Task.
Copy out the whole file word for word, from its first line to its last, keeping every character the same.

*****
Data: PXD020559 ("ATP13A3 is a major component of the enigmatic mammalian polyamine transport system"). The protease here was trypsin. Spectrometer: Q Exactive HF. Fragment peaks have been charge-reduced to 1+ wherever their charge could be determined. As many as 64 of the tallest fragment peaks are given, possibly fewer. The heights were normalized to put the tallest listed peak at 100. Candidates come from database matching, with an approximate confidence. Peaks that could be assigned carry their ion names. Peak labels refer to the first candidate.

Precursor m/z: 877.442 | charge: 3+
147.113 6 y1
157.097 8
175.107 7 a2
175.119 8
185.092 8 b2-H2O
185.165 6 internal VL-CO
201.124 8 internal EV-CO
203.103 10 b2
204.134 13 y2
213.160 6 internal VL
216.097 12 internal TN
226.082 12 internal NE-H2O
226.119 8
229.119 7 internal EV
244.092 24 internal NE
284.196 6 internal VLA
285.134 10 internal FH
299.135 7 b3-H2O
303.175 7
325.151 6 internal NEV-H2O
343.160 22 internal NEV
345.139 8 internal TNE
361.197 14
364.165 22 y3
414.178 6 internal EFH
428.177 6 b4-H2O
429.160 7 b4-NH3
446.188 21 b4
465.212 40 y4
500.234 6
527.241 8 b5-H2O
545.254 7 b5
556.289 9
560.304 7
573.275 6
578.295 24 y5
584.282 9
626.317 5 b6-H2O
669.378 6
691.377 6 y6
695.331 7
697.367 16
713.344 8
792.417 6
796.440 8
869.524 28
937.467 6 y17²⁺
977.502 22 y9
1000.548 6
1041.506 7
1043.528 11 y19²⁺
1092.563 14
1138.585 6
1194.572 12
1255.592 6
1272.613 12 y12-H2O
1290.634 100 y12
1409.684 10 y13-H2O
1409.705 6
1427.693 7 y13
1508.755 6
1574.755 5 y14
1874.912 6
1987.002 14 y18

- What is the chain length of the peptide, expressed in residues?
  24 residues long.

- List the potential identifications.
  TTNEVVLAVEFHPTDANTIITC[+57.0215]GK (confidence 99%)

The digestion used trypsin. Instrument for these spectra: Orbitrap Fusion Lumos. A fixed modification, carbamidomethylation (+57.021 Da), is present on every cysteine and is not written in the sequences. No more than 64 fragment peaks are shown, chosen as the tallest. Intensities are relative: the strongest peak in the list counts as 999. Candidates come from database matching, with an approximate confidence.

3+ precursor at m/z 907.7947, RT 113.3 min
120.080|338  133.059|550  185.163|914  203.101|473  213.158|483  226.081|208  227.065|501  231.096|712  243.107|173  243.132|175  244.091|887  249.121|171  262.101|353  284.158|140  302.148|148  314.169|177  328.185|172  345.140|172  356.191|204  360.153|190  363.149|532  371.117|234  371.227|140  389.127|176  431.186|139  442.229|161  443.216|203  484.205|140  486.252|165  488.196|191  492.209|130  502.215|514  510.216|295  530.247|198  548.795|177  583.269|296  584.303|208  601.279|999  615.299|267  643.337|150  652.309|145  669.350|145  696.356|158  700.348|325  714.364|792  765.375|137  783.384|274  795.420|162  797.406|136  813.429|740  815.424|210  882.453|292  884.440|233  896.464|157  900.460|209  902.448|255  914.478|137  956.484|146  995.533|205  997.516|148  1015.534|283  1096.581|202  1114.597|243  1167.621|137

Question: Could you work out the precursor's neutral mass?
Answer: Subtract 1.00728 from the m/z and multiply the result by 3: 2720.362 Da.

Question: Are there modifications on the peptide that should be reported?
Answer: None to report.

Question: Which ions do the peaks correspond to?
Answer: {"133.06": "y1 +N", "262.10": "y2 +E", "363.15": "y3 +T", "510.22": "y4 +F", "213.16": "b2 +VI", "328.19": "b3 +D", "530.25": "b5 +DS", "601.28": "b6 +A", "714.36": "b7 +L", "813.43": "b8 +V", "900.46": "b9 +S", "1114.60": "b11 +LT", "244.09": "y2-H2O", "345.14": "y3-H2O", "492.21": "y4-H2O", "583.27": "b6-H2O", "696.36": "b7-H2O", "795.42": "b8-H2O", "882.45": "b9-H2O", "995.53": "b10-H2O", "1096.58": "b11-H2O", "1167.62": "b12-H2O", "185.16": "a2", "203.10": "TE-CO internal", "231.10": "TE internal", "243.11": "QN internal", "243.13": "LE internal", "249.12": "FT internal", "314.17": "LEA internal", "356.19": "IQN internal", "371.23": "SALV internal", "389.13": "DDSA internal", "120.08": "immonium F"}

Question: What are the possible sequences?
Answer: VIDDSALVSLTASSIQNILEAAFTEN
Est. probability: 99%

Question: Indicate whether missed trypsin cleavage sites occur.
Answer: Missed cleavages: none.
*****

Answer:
Data: PXD020559 ("ATP13A3 is a major component of the enigmatic mammalian polyamine transport system"). The protease here was trypsin. Spectrometer: Q Exactive HF. Fragment peaks have been charge-reduced to 1+ wherever their charge could be determined. As many as 64 of the tallest fragment peaks are given, possibly fewer. The heights were normalized to put the tallest listed peak at 100. Candidates come from database matching, with an approximate confidence. Peaks that could be assigned carry their ion names. Peak labels refer to the first candidate.

Precursor m/z: 877.442 | charge: 3+
147.113 6 y1
157.097 8
175.107 7 a2
175.119 8
185.092 8 b2-H2O
185.165 6 internal VL-CO
201.124 8 internal EV-CO
203.103 10 b2
204.134 13 y2
213.160 6 internal VL
216.097 12 internal TN
226.082 12 internal NE-H2O
226.119 8
229.119 7 internal EV
244.092 24 internal NE
284.196 6 internal VLA
285.134 10 internal FH
299.135 7 b3-H2O
303.175 7
325.151 6 internal NEV-H2O
343.160 22 internal NEV
345.139 8 internal TNE
361.197 14
364.165 22 y3
414.178 6 internal EFH
428.177 6 b4-H2O
429.160 7 b4-NH3
446.188 21 b4
465.212 40 y4
500.234 6
527.241 8 b5-H2O
545.254 7 b5
556.289 9
560.304 7
573.275 6
578.295 24 y5
584.282 9
626.317 5 b6-H2O
669.378 6
691.377 6 y6
695.331 7
697.367 16
713.344 8
792.417 6
796.440 8
869.524 28
937.467 6 y17²⁺
977.502 22 y9
1000.548 6
1041.506 7
1043.528 11 y19²⁺
1092.563 14
1138.585 6
1194.572 12
1255.592 6
1272.613 12 y12-H2O
1290.634 100 y12
1409.684 10 y13-H2O
1409.705 6
1427.693 7 y13
1508.755 6
1574.755 5 y14
1874.912 6
1987.002 14 y18

- What is the chain length of the peptide, expressed in residues?
  24 residues long.

- List the potential identifications.
  TTNEVVLAVEFHPTDANTIITC[+57.0215]GK (confidence 99%)

The digestion used trypsin. Instrument for these spectra: Orbitrap Fusion Lumos. A fixed modification, carbamidomethylation (+57.021 Da), is present on every cysteine and is not written in the sequences. No more than 64 fragment peaks are shown, chosen as the tallest. Intensities are relative: the strongest peak in the list counts as 999. Candidates come from database matching, with an approximate confidence.

3+ precursor at m/z 907.7947, RT 113.3 min
120.080|338  133.059|550  185.163|914  203.101|473  213.158|483  226.081|208  227.065|501  231.096|712  243.107|173  243.132|175  244.091|887  249.121|171  262.101|353  284.158|140  302.148|148  314.169|177  328.185|172  345.140|172  356.191|204  360.153|190  363.149|532  371.117|234  371.227|140  389.127|176  431.186|139  442.229|161  443.216|203  484.205|140  486.252|165  488.196|191  492.209|130  502.215|514  510.216|295  530.247|198  548.795|177  583.269|296  584.303|208  601.279|999  615.299|267  643.337|150  652.309|145  669.350|145  696.356|158  700.348|325  714.364|792  765.375|137  783.384|274  795.420|162  797.406|136  813.429|740  815.424|210  882.453|292  884.440|233  896.464|157  900.460|209  902.448|255  914.478|137  956.484|146  995.533|205  997.516|148  1015.534|283  1096.581|202  1114.597|243  1167.621|137

Question: Could you work out the precursor's neutral mass?
Answer: Subtract 1.00728 from the m/z and multiply the result by 3: 2720.362 Da.

Question: Are there modifications on the peptide that should be reported?
Answer: None to report.

Question: Which ions do the peaks correspond to?
Answer: {"133.06": "y1 +N", "262.10": "y2 +E", "363.15": "y3 +T", "510.22": "y4 +F", "213.16": "b2 +VI", "328.19": "b3 +D", "530.25": "b5 +DS", "601.28": "b6 +A", "714.36": "b7 +L", "813.43": "b8 +V", "900.46": "b9 +S", "1114.60": "b11 +LT", "244.09": "y2-H2O", "345.14": "y3-H2O", "492.21": "y4-H2O", "583.27": "b6-H2O", "696.36": "b7-H2O", "795.42": "b8-H2O", "882.45": "b9-H2O", "995.53": "b10-H2O", "1096.58": "b11-H2O", "1167.62": "b12-H2O", "185.16": "a2", "203.10": "TE-CO internal", "231.10": "TE internal", "243.11": "QN internal", "243.13": "LE internal", "249.12": "FT internal", "314.17": "LEA internal", "356.19": "IQN internal", "371.23": "SALV internal", "389.13": "DDSA internal", "120.08": "immonium F"}

Question: What are the possible sequences?
Answer: VIDDSALVSLTASSIQNILEAAFTEN
Est. probability: 99%

Question: Indicate whether missed trypsin cleavage sites occur.
Answer: Missed cleavages: none.